Human Flower Project
Saturday, June 02, 2007
‘The Death of Equal Justice’ 1953
In segregated Austin, Texas, of the 1950s, one quiet wreath proclaimed a travesty of the law.
Travis County (TX)
Courthouse, c. 1955
Photo: Austin Postcard
In the summer of 1953 a grand jury in Travis County, Texas, was, sad to say, carrying out business as usual. That July, a group of Austin’s finest—including several prominent merchants, an insurance man, one university professor, and the pastor of the First Baptist Church—“no billed” former Justice of the Peace Robin Forrester. According to the Austin American, two days before the grand jury’s decision, Forrester had delivered “his personal checks for $16,810.89” to the county auditor, “the full amount of an audit of his books showed he owed the county in fines and court costs from his days as justice of the peace.” (By the way, that $16,810 amounts to $113,581 in 2005 dollars).
Forrester and his father, the executive secretary of the Texas Medical Association, appeared before the grand jury July 16, and six hours later he was free. According to the newspaper, the grand jury wrote that it had “no apologies for any action or inaction taken; it has earnestly sought to temper justice with mercy.”
Meanwhile, the paper noted, “a Negro named D.C. Manor” was sentenced to a year in prison for stealing a lawn mower. As Forrester had reimbursed the county, Mr. Manor had returned the lawn mower. But “justice with mercy” seemed to have ducked out of the courthouse in his case.
An unassuming white friend, now in his 80s, was just starting a family and his professional career in Austin, back in 1953. He was aware of what was happening downtown, and he was appalled. “It went all over me,” he said. He had grown up in the segregated South and knew that the average white citizen “couldn’t care less what happened to blacks.” But seeing the Manor and Forrester cases side by side horrified him. “This was an out and out slap.”
Mysterious protest left on the door
of the Travis County (TX) Courthouse
July 16, 1953
Photo: Austin American
That evening he went to a florist near the University of Texas campus, removing his glasses before entering the shop. It was near closing time. “I told them I wanted a wreath for a small child that had died,” he recounts. The florist quickly put together a spray of white gladiolas and greens gathered with a white bow.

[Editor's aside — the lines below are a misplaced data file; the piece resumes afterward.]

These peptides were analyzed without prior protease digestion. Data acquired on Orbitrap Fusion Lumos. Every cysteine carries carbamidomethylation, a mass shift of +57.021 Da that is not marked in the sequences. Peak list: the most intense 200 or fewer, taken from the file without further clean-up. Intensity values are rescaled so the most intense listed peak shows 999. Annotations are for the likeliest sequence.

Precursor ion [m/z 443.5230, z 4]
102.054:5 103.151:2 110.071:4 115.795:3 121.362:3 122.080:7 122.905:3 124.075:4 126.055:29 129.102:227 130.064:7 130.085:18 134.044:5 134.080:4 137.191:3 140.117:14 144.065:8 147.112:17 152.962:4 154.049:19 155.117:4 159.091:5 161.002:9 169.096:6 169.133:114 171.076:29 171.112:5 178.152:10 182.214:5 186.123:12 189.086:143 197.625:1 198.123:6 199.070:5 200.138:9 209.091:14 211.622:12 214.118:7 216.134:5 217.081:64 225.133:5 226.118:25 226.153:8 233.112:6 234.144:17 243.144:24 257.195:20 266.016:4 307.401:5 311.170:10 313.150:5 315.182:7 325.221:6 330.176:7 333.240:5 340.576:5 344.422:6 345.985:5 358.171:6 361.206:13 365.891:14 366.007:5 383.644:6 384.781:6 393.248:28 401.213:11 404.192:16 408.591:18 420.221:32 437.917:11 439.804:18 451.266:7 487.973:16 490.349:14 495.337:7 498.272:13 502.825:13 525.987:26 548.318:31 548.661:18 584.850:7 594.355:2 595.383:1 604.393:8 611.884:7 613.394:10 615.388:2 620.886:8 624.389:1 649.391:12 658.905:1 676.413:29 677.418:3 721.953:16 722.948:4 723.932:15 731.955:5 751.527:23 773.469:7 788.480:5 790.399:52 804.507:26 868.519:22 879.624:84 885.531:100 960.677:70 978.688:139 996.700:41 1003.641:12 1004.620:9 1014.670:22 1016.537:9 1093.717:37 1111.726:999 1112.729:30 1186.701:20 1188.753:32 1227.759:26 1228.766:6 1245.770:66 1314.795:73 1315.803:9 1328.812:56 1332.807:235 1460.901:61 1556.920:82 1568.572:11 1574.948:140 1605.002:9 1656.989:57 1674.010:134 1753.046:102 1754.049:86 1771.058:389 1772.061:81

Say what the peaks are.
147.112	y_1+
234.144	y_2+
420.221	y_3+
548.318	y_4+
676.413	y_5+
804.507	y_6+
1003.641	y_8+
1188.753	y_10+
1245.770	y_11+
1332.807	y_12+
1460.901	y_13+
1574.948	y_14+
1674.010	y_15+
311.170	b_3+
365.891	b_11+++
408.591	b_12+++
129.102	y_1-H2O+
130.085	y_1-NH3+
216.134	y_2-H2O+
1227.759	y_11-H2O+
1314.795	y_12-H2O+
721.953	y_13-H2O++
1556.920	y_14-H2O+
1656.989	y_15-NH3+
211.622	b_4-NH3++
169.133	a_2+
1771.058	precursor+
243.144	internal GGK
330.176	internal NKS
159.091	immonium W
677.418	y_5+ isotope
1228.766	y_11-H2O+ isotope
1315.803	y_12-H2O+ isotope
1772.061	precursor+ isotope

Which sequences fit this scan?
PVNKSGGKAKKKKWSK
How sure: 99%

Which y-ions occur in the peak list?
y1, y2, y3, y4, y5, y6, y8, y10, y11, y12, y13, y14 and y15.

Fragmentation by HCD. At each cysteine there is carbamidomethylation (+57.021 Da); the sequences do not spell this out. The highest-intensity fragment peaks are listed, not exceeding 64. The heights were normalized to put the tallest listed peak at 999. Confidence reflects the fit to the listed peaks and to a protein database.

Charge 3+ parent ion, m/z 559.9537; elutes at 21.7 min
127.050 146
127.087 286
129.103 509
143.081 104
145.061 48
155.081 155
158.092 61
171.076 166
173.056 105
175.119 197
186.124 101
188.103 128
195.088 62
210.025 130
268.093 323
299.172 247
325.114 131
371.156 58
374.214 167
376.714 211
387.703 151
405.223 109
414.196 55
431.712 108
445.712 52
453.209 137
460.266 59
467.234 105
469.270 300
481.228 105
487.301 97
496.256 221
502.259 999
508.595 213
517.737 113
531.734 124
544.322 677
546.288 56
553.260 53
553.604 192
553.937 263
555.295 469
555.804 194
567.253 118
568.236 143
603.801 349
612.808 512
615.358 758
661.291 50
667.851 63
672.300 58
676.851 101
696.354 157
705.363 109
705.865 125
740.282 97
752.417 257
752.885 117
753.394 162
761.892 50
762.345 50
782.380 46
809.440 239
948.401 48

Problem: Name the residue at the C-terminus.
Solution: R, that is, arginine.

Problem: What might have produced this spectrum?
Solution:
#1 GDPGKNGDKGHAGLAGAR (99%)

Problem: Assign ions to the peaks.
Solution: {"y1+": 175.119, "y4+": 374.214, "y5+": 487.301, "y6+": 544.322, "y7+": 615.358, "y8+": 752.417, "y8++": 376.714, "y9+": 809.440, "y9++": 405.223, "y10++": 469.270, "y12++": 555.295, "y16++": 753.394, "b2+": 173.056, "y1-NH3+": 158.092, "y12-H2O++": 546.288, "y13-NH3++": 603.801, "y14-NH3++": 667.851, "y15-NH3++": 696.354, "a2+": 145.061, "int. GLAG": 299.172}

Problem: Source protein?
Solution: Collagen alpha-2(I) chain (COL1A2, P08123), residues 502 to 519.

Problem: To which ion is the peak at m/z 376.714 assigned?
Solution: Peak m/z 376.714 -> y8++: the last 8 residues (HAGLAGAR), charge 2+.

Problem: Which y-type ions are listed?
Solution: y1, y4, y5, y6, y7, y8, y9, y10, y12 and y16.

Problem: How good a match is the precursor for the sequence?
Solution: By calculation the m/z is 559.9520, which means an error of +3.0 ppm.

Back at home, our friend had his wife write out a card. It read:
for the death of
in Travis County
on July 16, 1953, 8:30 p.m.
He returned to the courthouse at dusk, hanging the flowers at the entrance just outside the sheriff’s office. And he then called the local newspaper, leaving an anonymous message for reporter Len Mohrman. “Tell him he needs to go up to the courthouse with a photographer….”
By the following morning excitement, curiosity and a tinge of alarm were crackling through the city as the floral protest was discovered. A photo appeared on the front page of the paper. “They thought East Austin,” the black district of town, “was rising up,” he says, smiling. “They thought they were in bad trouble, which is what I wanted them to think.”
That afternoon and for the next few days “they had the police checking every flower shop” in Austin. Our friend was suspected and even questioned point-blank about the affair, but he denied having anything to do with it. “I’d paid cash,” he says. “They’d have wanted to hang a wreath around MY neck!”
For more about the city’s racial past, the Austin History Center provides a good online overview of desegregation.
Interestingly, just two weeks after the white gladiolas declared Equal Justice dead, Mrs. Myrtle Washington was “arrested for refusing to move to the rear of the bus when asked by an Austin Transit Company bus driver.” The Austin Chapter of the National Association for the Advancement of Colored People (NAACP) represented Mrs. Washington, “charged with violating the 1945 Jim Crow law requiring Blacks to sit at the rear of the bus.”
Myrtle Washington made her demonstration more than two years before Rosa Parks’s famous protest in December 1955, setting off the bus boycott in Montgomery, Alabama.